Key Driver: School leadership
The Delivering Excellence and Equity in Scottish Education Delivery Plan sets out the commitment for all new headteachers to hold the Standard for Headship by 1 August 2020. Headteachers are responsible for leading schools effectively and play a vital role in ensuring high quality teaching and learning, as well as engagement with parents and the community. The Standard for Headship is a professional standard held by the General Teacher Council for Scotland ( GTCS) which defines the knowledge, understanding and skills required of headteachers.
Standard for Headship
The number of primary and secondary school teachers who have achieved the Standard for Headship was 1,203 in 2017, compared with 1,190 in 2016:
These figures are from the annual Teacher Census, and exclude certain teachers, such as those on maternity leave or secondment on the census day.
Into Headship Programme
The new "Into Headship" programme for aspirant headteachers was introduced in 2015 ( http://www.scelscotland.org.uk/what-we-offer/into-headship/). Successful completion of this development programme will result in the award of the Standard for Headship. Cohort 1 (2015) recruited 142 participants, Cohort 2 (2016) recruited 183 participants and Cohort 3 (2017) recruited 179 participants.
Effectiveness of the Framework for Educational Leadership
64% of respondents in the 'Survey of Professional Learning in Leadership – June 2017' undertaken by The Scottish College for Educational Leadership ( SCEL) reported having used the Framework for Educational Leadership at least occasionally.
22.5% reported using it often or more than often. Of those who reported using the Framework, 74% agreed that it was accessible, 80% found it to be helpful and 75% reported that it was effective.
The respondents who most engaged with the Framework were promoted staff and local authority personnel and were from the primary and secondary sectors. The highest agreement that the Framework is effective came from deputes and head teachers.
Potential barriers and recent experience in professional learning in leadership
74% of respondents in the 'Survey of Professional Learning in Leadership – June 2017' undertaken by The Scottish College for Educational Leadership ( SCEL) reported that there were barriers to their professional learning, though 79% reported accessing professional learning in leadership within the past three years and 54% accessed professional learning in leadership within the past year.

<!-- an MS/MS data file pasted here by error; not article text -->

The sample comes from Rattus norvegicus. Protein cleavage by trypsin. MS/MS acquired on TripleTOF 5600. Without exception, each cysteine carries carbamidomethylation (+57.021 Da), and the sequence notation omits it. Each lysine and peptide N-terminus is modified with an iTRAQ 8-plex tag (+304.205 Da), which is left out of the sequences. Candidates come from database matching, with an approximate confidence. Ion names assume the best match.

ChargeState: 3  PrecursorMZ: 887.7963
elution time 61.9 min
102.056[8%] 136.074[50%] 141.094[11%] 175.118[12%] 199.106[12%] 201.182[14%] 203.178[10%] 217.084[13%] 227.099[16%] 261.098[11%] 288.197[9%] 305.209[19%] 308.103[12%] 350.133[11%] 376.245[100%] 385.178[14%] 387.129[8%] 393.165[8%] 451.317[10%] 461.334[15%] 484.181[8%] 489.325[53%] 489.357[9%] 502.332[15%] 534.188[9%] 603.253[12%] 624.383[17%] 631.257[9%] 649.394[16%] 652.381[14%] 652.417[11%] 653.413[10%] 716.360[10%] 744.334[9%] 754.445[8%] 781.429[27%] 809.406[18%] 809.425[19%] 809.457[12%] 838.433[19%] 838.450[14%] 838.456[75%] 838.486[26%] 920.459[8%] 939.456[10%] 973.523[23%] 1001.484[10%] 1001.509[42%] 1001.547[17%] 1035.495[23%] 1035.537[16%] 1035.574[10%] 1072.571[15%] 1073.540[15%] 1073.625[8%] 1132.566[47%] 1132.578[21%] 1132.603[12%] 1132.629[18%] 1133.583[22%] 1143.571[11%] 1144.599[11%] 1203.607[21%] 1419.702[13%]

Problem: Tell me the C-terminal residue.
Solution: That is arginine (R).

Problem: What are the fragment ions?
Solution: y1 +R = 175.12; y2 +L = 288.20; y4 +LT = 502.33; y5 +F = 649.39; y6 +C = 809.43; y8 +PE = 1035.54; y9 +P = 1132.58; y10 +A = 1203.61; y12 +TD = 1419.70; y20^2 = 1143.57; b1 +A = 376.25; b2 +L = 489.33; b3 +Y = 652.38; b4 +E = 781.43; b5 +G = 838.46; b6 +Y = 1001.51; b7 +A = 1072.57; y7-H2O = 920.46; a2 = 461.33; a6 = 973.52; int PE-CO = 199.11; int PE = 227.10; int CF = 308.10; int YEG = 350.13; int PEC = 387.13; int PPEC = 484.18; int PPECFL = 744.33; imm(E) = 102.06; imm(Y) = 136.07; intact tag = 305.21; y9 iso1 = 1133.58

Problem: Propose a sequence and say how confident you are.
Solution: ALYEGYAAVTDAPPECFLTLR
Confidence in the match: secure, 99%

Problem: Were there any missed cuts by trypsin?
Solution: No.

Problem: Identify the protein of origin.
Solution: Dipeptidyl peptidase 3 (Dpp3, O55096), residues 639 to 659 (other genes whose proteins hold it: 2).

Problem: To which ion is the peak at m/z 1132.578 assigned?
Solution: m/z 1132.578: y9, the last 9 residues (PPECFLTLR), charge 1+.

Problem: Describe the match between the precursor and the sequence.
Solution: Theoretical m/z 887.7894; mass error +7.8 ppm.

This might suggest that respondents were accessing professional learning in leadership despite perceived barriers.
Information from the Scottish Government Summary statistics in schools in Scotland shows that the percentage of local authority headteachers who were aged 50 or older has been falling, from 65% in 2010 to 46% in 2017, and the percentage who were aged 55 or older has fallen from 38% in 2010 to 24% in 2017.
Headteachers by age
% of promoted posts
The percentage of the teaching workforce that were in promoted posts was 24.4% in 2017, similar to the previous year but lower than in 2010 ( 27.3%).
Education Scotland Inspections
HM Inspectors looked at the approaches and impact of collaborative leadership at all levels. They evaluated the pace of change to ensure it was having a positive impact for children and young people and the approach taken to ensure that the vision and values were clearly linked to the context of the establishment and its community.
87% of the 120 schools across primary, secondary and special provision inspected as part of the sample for the National Improvement Framework between August 2016 and June 2017 were evaluated as satisfactory or better on ' leadership of change'.
52% of the 120 schools across primary, secondary and special provision inspected as part of the sample for the National Improvement Framework between August 2016 and June 2017 were evaluated as good, very good or excellent on ' leadership of change'.
Local Authority Data
Local authorities provided Education Scotland with information in relation to key Quality Indicator evaluations. There were a number of schools for which information was not provided. Therefore, this information should be treated with some caution.
75% of the 2,450 schools across primary, secondary and special provision, for which information was provided, were evaluated as good or better on ' leadership of change'.